Level Up

Calcarosols [CA]


Concept

As the name suggests, the soils in this order are usually calcareous throughout the profile, often highly so. They constitute one of the most widespread and important groups of soils in southern Australia.

map
Distribution of Calcarosols in Australia.
Soil Profile (View type example photo of Supracalcic Calcarosol).

Definition

Soils that are calcareous throughout the solum - or calcareous at least directly below the A1 or Ap horizon, or a depth of 0.2 m (whichever is shallower). Carbonate accumulations must be judged to be pedogenic1 (either current or relict), and the soils do not have clear or abrupt textural B horizons. Hydrosols, Organosols and Vertosols are excluded.

Comment

A difficulty may arise in separating those Calcarosols that are not calcareous throughout from calcareous Kandosols and from Tenosols containing pedogenic carbonate. However, in the latter two soils it is usual for the carbonate to occur in the lower part of the B horizon, and not immediately below the A horizon. Even so, transitional cases will arise where it becomes a matter of judgement in to which order the particular soil is best placed. Similar transitions might occur between shallow Calcarosols and Arenic Rudosols overlying a layer of calcrete or limestone. Again, Calcareous Arenic Rudosols will occur where recent aeolian calcareous material has been deposited.

In dune landscapes, where these soils frequently occur, it is common to find evidence of post-European settlement deflation and layering of soil profiles caused by wind erosion and consequent deposition. Unless the surface depositional material is 0.3 m or more thick, it is ignored in the classification and treated as a phase. (see 'What do we classify?').

Suborders

Comment

The calcareous classes above approximately correspond to those of Wetherby and Oades (1975) as follows: Hypocalcic - Class IV, Lithocalcic - Class III B and IIIC, Supracalcic - Class III B, Hypercalcic - Class III A, Calcic - Class 1 and IIIA.

In the Lithocalcic and Supracalcic classes the coarse fragments may be >0.2 m in size and soft carbonate may or may not be present.

Of the profiles classified, the Calcic and Hypercalcic suborders are the most common.

Great Groups

Shelly and Hypergypsic Calcarosols

More details of these soils are required for further subdivision.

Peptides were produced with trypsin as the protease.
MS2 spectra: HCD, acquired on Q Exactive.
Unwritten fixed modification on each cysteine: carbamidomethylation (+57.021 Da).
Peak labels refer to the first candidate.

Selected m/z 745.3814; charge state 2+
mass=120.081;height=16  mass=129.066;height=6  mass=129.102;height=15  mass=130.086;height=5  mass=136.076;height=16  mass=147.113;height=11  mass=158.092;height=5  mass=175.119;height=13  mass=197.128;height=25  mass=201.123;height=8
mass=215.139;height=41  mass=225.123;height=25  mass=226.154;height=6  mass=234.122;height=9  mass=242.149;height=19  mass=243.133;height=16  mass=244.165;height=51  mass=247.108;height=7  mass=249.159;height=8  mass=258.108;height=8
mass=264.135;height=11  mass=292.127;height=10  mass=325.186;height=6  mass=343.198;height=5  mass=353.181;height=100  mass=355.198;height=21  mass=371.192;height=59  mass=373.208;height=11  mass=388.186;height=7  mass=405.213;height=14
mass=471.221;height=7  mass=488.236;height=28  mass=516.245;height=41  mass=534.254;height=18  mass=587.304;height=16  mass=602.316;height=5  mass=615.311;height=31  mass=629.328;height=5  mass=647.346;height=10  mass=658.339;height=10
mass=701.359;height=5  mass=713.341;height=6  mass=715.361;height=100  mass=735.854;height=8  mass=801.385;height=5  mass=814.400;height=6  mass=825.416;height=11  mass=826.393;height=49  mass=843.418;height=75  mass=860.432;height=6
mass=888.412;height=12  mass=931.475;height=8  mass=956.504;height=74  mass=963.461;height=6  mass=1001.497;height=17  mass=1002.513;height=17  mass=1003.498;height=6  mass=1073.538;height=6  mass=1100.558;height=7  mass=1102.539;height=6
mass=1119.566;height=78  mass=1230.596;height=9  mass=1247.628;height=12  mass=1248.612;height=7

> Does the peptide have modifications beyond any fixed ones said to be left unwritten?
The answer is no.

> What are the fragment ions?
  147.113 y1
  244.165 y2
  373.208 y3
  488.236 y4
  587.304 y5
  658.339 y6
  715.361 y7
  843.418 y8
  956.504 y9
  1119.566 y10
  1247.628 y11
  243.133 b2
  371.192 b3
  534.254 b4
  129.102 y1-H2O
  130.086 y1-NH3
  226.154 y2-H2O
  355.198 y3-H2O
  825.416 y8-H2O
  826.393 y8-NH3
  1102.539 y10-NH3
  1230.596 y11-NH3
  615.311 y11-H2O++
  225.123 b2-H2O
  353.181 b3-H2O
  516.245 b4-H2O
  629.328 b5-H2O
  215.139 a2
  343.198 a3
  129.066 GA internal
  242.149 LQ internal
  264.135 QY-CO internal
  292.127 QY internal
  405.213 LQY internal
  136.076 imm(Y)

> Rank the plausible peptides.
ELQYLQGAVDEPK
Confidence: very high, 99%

Other Calcarosols

Not all great groups will be relevant for every suborder, for example, Rendic will be required only for the Hypercalcic suborder.

Subgroups

The following subgroups will not necessarily be applicable to all great groups of each suborder, and not all subgroups are mutually exclusive. The Supravescent and Hypervescent classes may also be Epihypersodic or Endohypersodic. However, the high content or absence of carbonate in the upper 0.1m is thought to have more influence on land use than high sodicity. A number of soils has been recorded as having a conspicuously bleached A2 horizon. In many cases, however, this may be a reflection of high contents of soft carbonate, hence this feature has not been used as a class differentia.

Family Criteria

Use of the term A horizon may be inappropriate for some of these soils because of either minimal development due to an arid environment, or common surface deflation or accumulation caused by wind. Hence it is thought better to use the term surface soil for texture and to delete the thickness criteria. In general, surface soil in this context will probably be in the range of 0.1-0.2 m in thickness. For the Calcarosols, a criterion is used to indicate the thickness above the upper boundary of the Bk horizon when present.

Thickness of soil above upper boundary of Bk horizon (when present)

Thin [A] : <0.1 m
Medium [B] : 0.1 - < 0.3 m
Thick [C] : 0.3 - 0.6 m
Very thick [D] : >0.6 m

Gravel of the surface and A1 horizon

Non-gravelly [E] : < 2%
Slightly gravelly [F] : 2 - < 10%
Gravelly [G] : 10 - < 20%
Moderately gravelly [H] : 20 - 50%
Very gravelly [I] : > 50%

Surface soil texture

Peaty [J] : see Peaty horizon
Sandy [K] : S-LS-CS (up to 10% clay)
Loamy [L] : SL-L (10-20% clay)
Clay loamy [M] : SCL-CL (20-35% clay)
Silty [N] : ZL-ZCL (25-35% clay and silt 25% or more)
Clayey [O] : LC-MC-HC (more than 35% clay)

B horizon maximum texture3

Sandy [K] : S-LS-CS (up to 10% clay)
Loamy [L] : SL-L (10-20% clay)
Clay loamy [M] : SCL-CL (20-35% clay)
Silty [N] : ZL-ZCL (25-35% clay and silt 25% or more)
Clayey [O] : LC-MC-HC (more than 35% clay)

Soil depth

Very shallow [T] : < 0.25 m
Shallow [U] : 0.25 - < 0.5 m
Moderate [V] : 0.5 - < 1.0 m
Deep [W] : 1.0 - < 1.5 m
Very deep [X] : 1.5 - 5 m
Giant [Y] : > 5 m

1 The carbonate is a result of soil-forming processes, in contrast to fragments of calcareous rock such as limestone. See also calcrete.

2 Based on numerous fine earth analyses by Primary Industries, South Australia.

3 This refers to the most clayey field texture category.

[ AN ] [ OR ] [ PO ] [ VE ] [ HY ] [ KU ] [ SO ] [ CH ] [ CA ] [ FE ] [ DE ] [ KA ] [ RU ] [ TE ]